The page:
You can tailor a upper body workout that includes weight training, floor exercises, and bodyweight exercises. Here are some safe upper body exercises for knee pain:
- Bicep Curls
- Overhead Press
- Lateral Raises
- Chest Press
- Bench Dips
- Inverted Rows
- Bent-Over Row
- Hammer Curls with Push Press
Knee injuries can be so frustrating, leaving you feeling like you are sidelined from workouts for weeks waiting for your knee to heal.
But don’t worry. While your knee is recovering, why not take the time to focus on your upper body? It’s good to vary your workout–and a knee injury may be just the thing to force you to try out some new exercises and balance your workouts.
Many of these exercises also work your core, which is important for all types of training. You may find you are even fitter than before!
If you are adding cardio, swimming is often a good bet since it works the entire body with low impact. You can also try working on an elliptical machine, since it typically puts less stress on the knees than a treadmill. If your knees feel ok, you can also try rowing.
Read on for upper body workouts with a knee injury.
Is it Safe to do Upper Body Workouts with a Knee Injury?
The most important thing to remember is that if your knee hurts during any of these workouts, you need to stop immediately. No need to push your knee any further–skip that exercise and pick something else.
Stay away from exercises like squats, lunges, leg presses, or jogging.
If you are under the care of a doctor or physical therapist, it’s probably a good idea to check with them before you start a lot of new exercises.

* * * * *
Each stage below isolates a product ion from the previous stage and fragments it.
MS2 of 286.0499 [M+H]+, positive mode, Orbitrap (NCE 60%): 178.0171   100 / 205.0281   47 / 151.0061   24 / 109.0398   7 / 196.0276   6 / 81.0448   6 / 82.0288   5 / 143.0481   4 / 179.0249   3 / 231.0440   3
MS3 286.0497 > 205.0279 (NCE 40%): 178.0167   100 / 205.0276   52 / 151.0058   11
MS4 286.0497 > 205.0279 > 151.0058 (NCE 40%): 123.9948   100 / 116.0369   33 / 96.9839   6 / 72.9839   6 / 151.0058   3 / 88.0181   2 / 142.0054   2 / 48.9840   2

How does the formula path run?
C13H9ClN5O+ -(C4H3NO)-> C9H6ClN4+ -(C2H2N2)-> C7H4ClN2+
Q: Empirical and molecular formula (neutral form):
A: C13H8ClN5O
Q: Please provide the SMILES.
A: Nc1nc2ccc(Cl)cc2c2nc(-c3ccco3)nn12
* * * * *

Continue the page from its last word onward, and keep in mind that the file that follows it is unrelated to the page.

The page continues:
Knee injuries vary, so some exercises will be better than others for you. Listed below are three categories of upper body exercises you can do with most knee injuries: weight training you can do while seated in a chair, floor exercises, and exercises that use your own bodyweight.
You can combine exercises from any of the categories, or stick with one category, depending on what equipment you have and what areas you are targeting.
Sitting Upper Body Workouts
These exercises can be done standing or sitting. If you have trouble putting weight on your knee, start with sitting.
If you are new to weight training, start with lighter weights (1-3 lbs) and work up to more weight.
Start with one to three sets of 10-12 reps and work up from there. If you want to build muscle, you can increase the weight slowly and do shorter sets of 6-8 reps.
Sit with your back straight, holding a dumbbell with your palm facing toward you and elbow at ninety-degrees against your torso. Exhale and raise the weight slowly to shoulder level. Pause at the top, and then inhale and release slowly back toward your lap.
You can do one arm at a time, or both at a time.
Sitting in the chair, hold the dumbbells at shoulder height, arms against your torso, palms facing either away from you or toward each other. Exhale and lift the weights straight up to the ceiling, pause, and inhale while bringing back down to the starting position. Make sure to keep your back straight.
Sit in the chair, back straight, feet hip-width apart. Hold the dumbbells at your sides, palms facing toward your body, elbows extended. Exhale and lift your arms out to the sides like wings, keeping the elbows straight but not locked. Pause for a moment with your arms parallel to the ground, and then inhale and release to the starting position.
Rather than sitting, this exercise is done laying on the floor or an exercise bench. Bend your knees and keep your feet flat on the floor. Hold the weights with your arms at a ninety-degree angle and your palms facing away from you. Exhale and lift the weights above your body until your elbows are straight. Pause at the top and then release.
Upper Body Floor Exercises
Hands should be shoulder-width apart on the floor, with feet together. You can release your knees to the floor or keep them extended.
Make sure your hips are not dipping toward the floor. Your back should be straight from knees to head. Inhale on the way down and exhale as you push back up. Bend your elbows to ninety-degrees each time you release. Do as many reps as you can.